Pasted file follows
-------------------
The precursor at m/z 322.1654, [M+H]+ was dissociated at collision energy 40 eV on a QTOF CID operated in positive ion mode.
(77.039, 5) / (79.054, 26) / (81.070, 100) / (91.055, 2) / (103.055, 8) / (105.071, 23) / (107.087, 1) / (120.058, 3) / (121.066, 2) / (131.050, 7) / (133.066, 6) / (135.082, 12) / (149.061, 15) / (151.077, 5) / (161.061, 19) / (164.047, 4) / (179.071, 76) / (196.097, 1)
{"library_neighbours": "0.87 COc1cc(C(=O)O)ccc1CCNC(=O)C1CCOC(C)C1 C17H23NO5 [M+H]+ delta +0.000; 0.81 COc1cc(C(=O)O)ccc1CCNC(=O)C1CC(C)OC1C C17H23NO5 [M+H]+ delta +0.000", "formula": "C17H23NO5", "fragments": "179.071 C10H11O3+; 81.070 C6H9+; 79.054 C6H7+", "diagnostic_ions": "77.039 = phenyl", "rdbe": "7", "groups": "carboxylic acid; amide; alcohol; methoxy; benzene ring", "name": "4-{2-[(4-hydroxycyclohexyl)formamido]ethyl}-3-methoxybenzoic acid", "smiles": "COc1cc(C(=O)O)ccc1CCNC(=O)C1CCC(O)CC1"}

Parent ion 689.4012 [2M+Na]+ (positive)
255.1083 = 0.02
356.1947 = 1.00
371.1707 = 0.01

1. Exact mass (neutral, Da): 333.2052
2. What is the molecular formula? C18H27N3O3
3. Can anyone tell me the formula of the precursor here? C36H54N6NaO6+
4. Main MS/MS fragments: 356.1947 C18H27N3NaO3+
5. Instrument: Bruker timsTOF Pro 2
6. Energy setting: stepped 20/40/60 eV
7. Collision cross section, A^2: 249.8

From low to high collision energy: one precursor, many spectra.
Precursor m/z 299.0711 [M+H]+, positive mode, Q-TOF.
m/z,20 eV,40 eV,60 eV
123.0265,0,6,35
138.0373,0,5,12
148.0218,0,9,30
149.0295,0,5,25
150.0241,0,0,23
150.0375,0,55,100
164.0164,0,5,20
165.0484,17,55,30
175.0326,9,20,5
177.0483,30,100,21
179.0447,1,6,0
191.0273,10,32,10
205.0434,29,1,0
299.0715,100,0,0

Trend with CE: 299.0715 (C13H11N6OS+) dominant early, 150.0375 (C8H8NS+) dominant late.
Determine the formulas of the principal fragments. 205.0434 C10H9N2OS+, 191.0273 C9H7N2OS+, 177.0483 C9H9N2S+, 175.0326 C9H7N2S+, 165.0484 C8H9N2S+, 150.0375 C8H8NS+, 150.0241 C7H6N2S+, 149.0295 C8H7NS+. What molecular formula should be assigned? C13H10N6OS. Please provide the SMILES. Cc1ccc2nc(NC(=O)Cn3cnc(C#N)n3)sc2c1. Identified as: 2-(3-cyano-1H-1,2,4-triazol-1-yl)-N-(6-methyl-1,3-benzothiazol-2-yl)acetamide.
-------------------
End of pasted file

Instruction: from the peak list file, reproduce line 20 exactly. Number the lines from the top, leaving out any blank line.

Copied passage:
148.0218,0,9,30